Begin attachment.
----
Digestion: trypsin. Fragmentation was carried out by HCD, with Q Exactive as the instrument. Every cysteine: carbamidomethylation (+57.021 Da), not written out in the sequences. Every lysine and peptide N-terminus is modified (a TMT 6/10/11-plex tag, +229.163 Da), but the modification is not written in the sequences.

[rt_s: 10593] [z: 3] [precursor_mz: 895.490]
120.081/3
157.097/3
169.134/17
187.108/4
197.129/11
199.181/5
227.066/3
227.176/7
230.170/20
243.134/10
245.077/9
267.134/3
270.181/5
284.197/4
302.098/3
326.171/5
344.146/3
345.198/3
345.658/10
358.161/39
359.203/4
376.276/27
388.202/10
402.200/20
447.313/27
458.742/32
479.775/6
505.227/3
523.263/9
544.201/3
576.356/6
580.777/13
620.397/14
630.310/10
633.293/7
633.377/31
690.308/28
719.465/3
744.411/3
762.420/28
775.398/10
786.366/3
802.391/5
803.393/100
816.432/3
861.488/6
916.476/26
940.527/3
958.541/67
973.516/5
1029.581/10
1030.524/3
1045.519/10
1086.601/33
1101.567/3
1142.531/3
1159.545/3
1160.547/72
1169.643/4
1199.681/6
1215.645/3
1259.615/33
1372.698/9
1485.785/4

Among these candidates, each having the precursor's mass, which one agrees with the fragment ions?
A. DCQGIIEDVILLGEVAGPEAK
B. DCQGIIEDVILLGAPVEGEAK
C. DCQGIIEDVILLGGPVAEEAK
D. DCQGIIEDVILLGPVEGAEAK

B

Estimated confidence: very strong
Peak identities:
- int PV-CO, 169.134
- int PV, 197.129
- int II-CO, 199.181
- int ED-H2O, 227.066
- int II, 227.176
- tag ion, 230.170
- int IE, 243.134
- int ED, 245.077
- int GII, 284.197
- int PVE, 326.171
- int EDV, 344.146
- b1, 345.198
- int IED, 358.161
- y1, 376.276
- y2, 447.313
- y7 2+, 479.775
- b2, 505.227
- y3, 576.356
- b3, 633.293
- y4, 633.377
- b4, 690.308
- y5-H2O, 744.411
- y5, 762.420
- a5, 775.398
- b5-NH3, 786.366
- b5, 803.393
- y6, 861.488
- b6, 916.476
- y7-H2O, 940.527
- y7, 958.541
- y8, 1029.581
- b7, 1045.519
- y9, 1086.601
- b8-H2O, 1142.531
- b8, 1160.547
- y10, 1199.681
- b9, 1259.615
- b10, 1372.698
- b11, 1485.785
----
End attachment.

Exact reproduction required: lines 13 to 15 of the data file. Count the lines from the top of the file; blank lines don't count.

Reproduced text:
245.077/9
267.134/3
270.181/5